Progress has been slow. Like all self builders who are working within constrained budget and managing small packages of work (instead of a more conventional main contractor route) cashflow and the availability of labour have hampered us since Christmas.

I have a full time job and Kate works part time while we share another full time job looking after our two young children. So it’s hard to find time to achieve the big chunks of work we’d like. It’s generally impossible for both of us to be on site together and if we do manage it we’re usually confined to an hour or two when we can entice our boisterous offspring to sit in front of a film in the site caravan. Young children and building sites do not mix.

Sometimes one or other of our long-suffering sets of parents will make the journey north and allow us a whole weekend of work. It is against this backdrop that on Saturday we achieved a significant milestone. Our underfloor heating was connected to the mains and pressure tested. Nothing leaked.

underfloor heating laid before screed

The system we used is a standard Wavin specification. That is 15mm plastic pipe clipped into 25mm insulation panels that sit between timber battens onto which we have fixed 9mm ply and – once its acclimatized – 15mm engineered oak flooring from Russwood.

The benefits of this system for us are two-fold:

  1. We could relatively easily lay the insulation and pipework ourselves up to the point of connection (with the assistance of Wavin’s helpful online video tutorials).
  2. There is no need for a significant amount of concrete and its resultant drying time at such a late stage of the build.

For us using the timber building up as opposed to concrete means a thinner build up on the floor. This helps us gain a few more millimetres in height where the ceilings are lowest.

The electrician is now on site and so by the end of today our house will have fully functioning heating.

Underfloor heating controls
  • Samantha Lyons

    I am starting a stone barn conversion. Its 90’x17′ – would this work on limecrete as we are listed and I am using all lime products for breathability. How expensive is it in comparison to other underfloor heating? Are you supplementing some rooms with rads downstairs as I have been told it can still be cold particularly with the Huge barn windows?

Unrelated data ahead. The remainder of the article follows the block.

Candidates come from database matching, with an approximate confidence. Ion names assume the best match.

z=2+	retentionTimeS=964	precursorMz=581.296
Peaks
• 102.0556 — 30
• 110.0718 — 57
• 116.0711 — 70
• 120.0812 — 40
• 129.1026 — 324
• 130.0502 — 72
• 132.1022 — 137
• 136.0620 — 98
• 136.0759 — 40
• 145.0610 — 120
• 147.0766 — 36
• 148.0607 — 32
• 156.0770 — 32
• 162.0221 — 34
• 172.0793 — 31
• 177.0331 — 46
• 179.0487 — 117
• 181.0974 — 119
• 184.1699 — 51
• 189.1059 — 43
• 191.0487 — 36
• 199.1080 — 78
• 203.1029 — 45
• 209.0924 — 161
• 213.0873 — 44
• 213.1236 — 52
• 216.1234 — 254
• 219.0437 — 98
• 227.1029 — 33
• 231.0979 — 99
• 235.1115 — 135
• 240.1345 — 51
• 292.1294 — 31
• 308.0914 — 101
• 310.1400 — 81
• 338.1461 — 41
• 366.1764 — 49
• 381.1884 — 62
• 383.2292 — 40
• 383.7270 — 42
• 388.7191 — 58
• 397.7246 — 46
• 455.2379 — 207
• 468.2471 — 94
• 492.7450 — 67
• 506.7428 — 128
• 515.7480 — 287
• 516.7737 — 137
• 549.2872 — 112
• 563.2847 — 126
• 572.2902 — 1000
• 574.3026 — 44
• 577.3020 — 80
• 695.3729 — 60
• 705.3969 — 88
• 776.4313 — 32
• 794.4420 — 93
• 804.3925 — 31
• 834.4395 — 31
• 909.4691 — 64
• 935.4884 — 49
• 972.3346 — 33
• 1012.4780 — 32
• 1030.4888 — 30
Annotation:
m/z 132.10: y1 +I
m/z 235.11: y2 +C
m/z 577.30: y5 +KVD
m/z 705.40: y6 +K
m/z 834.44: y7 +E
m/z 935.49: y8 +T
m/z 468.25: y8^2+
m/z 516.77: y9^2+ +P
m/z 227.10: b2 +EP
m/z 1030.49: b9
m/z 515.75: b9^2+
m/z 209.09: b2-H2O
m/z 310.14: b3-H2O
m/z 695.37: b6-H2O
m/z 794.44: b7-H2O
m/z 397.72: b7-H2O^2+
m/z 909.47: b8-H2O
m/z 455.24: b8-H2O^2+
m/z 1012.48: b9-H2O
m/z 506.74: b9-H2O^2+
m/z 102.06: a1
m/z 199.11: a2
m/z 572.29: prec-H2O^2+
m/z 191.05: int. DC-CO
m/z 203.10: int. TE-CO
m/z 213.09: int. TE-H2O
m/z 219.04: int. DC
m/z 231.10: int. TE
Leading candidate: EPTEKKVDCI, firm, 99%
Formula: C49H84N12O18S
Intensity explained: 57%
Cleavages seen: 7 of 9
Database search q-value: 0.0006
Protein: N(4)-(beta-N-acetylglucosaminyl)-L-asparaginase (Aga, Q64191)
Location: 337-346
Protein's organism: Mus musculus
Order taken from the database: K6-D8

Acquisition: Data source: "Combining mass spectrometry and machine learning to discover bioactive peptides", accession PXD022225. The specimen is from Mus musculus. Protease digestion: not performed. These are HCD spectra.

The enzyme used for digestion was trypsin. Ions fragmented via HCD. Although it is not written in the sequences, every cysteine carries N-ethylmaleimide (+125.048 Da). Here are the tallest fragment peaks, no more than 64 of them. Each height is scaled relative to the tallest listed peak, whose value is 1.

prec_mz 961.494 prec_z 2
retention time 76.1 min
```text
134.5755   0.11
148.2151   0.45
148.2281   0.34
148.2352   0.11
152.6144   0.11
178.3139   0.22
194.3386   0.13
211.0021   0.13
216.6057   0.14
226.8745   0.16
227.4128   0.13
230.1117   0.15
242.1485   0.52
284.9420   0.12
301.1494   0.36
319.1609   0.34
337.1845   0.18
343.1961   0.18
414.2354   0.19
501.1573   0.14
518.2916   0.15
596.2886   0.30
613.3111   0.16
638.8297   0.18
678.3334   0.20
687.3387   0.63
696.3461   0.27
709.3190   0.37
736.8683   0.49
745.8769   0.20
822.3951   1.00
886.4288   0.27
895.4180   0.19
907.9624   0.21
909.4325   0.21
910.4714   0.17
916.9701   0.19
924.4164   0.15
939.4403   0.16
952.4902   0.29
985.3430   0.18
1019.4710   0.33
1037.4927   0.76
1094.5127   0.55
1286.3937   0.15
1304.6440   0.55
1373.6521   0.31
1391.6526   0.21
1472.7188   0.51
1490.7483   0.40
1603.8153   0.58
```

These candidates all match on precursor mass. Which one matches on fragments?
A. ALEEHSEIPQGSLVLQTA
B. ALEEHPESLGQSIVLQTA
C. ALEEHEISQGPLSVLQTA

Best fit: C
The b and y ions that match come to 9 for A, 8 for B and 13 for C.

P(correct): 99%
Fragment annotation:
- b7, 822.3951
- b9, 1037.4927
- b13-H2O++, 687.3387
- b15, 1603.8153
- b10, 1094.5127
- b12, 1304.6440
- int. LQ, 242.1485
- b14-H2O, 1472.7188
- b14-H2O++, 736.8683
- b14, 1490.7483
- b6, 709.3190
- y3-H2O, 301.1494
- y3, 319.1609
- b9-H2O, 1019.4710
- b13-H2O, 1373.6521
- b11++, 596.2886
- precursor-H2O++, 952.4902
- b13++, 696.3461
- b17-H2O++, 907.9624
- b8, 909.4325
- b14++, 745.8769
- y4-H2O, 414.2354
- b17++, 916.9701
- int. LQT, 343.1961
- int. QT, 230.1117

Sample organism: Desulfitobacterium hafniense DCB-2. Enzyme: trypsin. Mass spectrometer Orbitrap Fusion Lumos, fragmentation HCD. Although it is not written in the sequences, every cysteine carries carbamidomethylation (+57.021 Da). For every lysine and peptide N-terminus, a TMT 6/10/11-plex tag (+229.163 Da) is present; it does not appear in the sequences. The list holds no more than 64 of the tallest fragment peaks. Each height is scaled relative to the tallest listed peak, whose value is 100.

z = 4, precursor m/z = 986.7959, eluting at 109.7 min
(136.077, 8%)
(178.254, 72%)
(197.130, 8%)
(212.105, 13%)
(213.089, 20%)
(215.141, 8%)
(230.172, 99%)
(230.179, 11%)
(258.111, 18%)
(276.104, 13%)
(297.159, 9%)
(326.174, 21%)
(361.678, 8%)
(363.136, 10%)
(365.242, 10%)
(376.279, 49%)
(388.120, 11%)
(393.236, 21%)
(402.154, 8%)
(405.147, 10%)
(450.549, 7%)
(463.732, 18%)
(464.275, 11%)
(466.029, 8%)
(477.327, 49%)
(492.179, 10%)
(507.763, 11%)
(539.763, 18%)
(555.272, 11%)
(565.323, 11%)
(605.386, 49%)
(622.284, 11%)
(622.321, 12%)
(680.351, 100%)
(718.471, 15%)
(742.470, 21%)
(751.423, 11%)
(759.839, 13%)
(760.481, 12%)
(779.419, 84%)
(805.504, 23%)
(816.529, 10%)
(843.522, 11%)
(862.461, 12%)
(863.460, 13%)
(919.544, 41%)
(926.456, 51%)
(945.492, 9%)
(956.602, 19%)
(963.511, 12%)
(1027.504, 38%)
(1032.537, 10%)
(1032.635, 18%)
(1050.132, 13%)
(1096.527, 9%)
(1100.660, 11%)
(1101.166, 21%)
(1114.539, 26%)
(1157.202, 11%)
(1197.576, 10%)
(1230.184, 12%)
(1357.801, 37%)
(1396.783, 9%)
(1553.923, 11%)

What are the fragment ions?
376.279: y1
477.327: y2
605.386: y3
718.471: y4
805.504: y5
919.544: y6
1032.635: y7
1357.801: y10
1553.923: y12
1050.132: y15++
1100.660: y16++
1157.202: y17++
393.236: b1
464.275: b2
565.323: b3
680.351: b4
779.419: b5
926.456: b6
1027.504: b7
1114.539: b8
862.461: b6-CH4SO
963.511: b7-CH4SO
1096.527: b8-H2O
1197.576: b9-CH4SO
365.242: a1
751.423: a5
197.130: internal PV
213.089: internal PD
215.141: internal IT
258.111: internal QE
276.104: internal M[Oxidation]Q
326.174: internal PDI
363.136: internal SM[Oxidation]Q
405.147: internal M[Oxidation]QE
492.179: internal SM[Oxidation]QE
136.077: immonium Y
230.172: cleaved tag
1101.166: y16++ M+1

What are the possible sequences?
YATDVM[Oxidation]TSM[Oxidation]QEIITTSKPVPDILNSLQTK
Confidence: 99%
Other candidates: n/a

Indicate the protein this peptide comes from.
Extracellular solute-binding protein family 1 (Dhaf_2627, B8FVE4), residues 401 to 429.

• Olli Blair

    Hi Samantha

    You’ll need to check with Limecrete to see but I would have thought so.
    We used the Wavin system which was a considerable (maybe 50%) on the price I’d got from Jupiter. The jupiter system has a screed replacement tile option which I had wanted to use but the saving offered by using Wavin as well as the difference in thickness made the difference.
    We’re not having radiators but we do have two woodburners (one at either end).
    Im hopeful that once the UFH is up to temperature we won’t need to use them much but its always good to have a back up.
    Hope that helps. I’d be interested to know how you get on

  • James A M Keay

    I am about to build a new two story extension. Utility room on the ground floor and shower room upstairs. I would like to install hot water under floor heating on both levels. The ground floor seems straightforward enough as this would involve laying a screed, but how successful would it be over Caber floor panels. Is there a procedure using polyurethane foam board to deflect heat upwards. My intention is to use cork laminate flooring to finish in the shower room, and tiles on the ground floor.

    Someone help would be greatly appreciated.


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